The Basics

By Paul Kimbrel

Gorilla Recording

The home digital recording revolution is a fairly recent and remarkable phenomenon. Until recently, high quality recording equipment was available only to the rich and established artists. The most a peon artist could hope for was a 4-track recorder and a cassette tape. The idea that a person could “causally” enter the “professional sound” arena would be unthinkable. If you wanted to become a professional audio engineer, you’d have to pay some serious dues as an intern for a large record company and darn near grovel to even sit behind a behemoth recording console.

But the digital revolution changed everything. Specifically, the personal computer. As computer got faster, and sound card quality got better, the idea that the peon artists could record a high quality demo – or even a final album – began to become a reality.

My personal journey began in college when I realized that the biggest part of my recording-studio-to-be was the computer I already owned. I was 90% on my way (or so I thought) to having a professional recording studio. Sure, I need those pesky mics and monitors but my $5 Labtec microphone and gaming speakers should be enough, right?

Actually, yes, the were. But the quality was just a notch above those ancient 4-track recorders. Computers take the quality of the storage medium up by leaps and bounds, but they do nothing to the quality of the incoming signal or the outgoing reference. I recorded my first song with that junk and got exactly what I put into it.

My next step was to start upgrading a piece at a time. I got a better microphone. I got a better interface from the microphone to the computer. I got a better computer. I got better software. I got better monitors. Then I got a better room with sound insulation on the walls.

Bottom line… don’t wait until you have all the right gear to record. Use what you have. Borrow what you don’t have. Make music. Can’t play? Find a friend who’s itching to record a song. That’s what I did, and that’s how I met Chad Lemons, and how this whole studio thing got started.

My first recording computer used a Gravis Ultrasound sound card as the audio interface. While the details of the sound card were different, it was no different than any other SoundBlaster or built-in sound interface you’ll find on a computer today. It had a line-in and a line-out. Yes, it had a mic-in, but don’t use those. They suck.

Hooking up my $5 Labtec mic was easy. It was built to be plugged into a computer. However, when I borrowed my first “real” studio microphone (a Shure SM-58), I had a small problem hooking it up to the computer. The next section (”Hook up”) deals with how I did it. Suffice it to say, it involved adapters.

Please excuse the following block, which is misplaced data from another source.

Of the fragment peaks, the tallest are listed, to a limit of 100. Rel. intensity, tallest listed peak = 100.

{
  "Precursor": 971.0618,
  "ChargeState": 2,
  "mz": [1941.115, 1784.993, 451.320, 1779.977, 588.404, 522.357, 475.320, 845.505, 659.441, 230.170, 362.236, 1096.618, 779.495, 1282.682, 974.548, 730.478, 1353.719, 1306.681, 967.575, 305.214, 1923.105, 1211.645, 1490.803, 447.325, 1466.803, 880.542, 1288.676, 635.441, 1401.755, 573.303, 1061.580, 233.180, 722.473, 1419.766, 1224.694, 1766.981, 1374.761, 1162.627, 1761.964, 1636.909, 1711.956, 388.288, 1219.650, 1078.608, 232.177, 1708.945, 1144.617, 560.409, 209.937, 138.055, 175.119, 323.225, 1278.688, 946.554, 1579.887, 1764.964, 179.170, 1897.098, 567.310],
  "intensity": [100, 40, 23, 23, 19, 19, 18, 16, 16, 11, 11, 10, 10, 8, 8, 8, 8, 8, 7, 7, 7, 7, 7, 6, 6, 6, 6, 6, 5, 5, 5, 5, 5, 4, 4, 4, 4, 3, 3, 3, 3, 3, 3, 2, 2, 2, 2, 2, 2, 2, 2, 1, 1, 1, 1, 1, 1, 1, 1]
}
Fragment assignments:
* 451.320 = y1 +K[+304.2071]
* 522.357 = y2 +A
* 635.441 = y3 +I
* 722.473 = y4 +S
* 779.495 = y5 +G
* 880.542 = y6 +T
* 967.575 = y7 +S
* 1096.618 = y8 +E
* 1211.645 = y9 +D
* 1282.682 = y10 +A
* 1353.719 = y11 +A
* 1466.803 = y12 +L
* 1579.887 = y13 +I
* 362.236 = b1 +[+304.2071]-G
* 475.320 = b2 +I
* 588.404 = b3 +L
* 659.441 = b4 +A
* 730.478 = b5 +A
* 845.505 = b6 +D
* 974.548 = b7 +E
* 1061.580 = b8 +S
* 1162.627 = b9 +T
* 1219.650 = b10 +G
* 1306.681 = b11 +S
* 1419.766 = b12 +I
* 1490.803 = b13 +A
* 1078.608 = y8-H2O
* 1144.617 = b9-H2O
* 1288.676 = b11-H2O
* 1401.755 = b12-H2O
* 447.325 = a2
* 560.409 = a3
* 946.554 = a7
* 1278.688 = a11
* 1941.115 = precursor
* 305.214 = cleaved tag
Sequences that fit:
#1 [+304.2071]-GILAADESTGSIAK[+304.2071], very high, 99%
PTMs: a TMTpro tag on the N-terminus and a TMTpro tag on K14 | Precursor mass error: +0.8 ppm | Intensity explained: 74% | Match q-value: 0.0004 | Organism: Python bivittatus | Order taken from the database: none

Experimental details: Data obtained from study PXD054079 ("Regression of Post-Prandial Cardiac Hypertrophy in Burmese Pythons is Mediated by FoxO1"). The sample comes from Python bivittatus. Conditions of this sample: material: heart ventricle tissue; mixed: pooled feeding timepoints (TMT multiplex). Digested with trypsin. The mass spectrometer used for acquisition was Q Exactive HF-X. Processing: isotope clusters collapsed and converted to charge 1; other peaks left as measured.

Adapters will get you miles down the road, but they will also drive you insane. A good studio always has a plethora of adapters to go from any connection to another. However, my next upgrade was to get a mixing board. I was able to build some connectors to go directly from my mixing board to the computer without adapters and I was able to plug my microphones directly into the mixing board. I didn’t actually mix with the board per se. I simply used it as a preamp to give me more control over the mic signal going into the computer. It also allowed me to plug other things in, like a keyboard, without going through adapter hell.

Still, I was using those gaming speakers. I was plagued by the fact that I never had the sub-woofer properly adjusted on those things. One day, I’d have no bass and I’d crank all the bass frequencies of my tracks. I’d pop them in my car stereo and watch woofer cones come flying out of the dash. Other days, I’d have the sub-woofer cranked up to high on the computer. I’d play my mixes on my HiFi and found that the sound had no depth, no umph.

My next was my monitor speakers. I put some money into those things and it’s paid off tremendously. I also purchased a good set of reference headphones. Though I hate to admit it, I’ve mixed more with my headphones than with my speakers. That’s not always a good idea, and I’ll touch on why in my mixing tutorial.

Still, I’ve found that my studio didn’t magically appear over night. And it’s still not where I want it to be. I’d like to upgrade my computer interface to be able to record 8 tracks at once without hot-wiring my two mixing boards. I’d like to have a Neumann microphone. I’d like better reference monitors. I’d really, really like a keyboard. But no one ever got to where they were headed by starting at the end.

Roles

Before you can really dive into the details of sound engineering, you first need to have the big picture. What is the “process” of recording sound? What does it mean to “engineer” sound?

Audio engineering is the practice of collecting sound, storing it, and editing the sound to the desired result. The engineering role, specifically, involves the actual capture of a performance. As the engineer, you are responsible for hooking up the microphones, the recording gear, the effects units, etc. You are responsible for ensuring the performance is properly captured and saved. You are responsible for ensuring the recorded performance is not lost and is properly processed after the fact. There are several sub-roles as an engineer, and during a recording session, you may take on one, or all of these roles. You might even take on a side role of “producer” by orchestrating arrangements and stylistic approaches used by the performer.

Recording Engineer

The recording engineer is responsible for the actual capturing of sound. You are responsible for ensuring the raw performance is captured with all its nuances – good or bad. As long as you capture enough information for the next engineer to process, you’ve done your job.

The key to performing this job well is to understand this fundamental principle: once added, you cannot remove; once removed, you cannot add.

Here’s the principle in action. It’s very tempting to add effects, compression, or even “intonators” to a vocal track as it is being recorded. However, if you make any modification to your vocal signal on its way to the recorder, that modification gets recorded forever. If you wake up the next day and find you hate all that reverb, or the intonator was off on a few notes… you cannot undo it. It’s set in stone.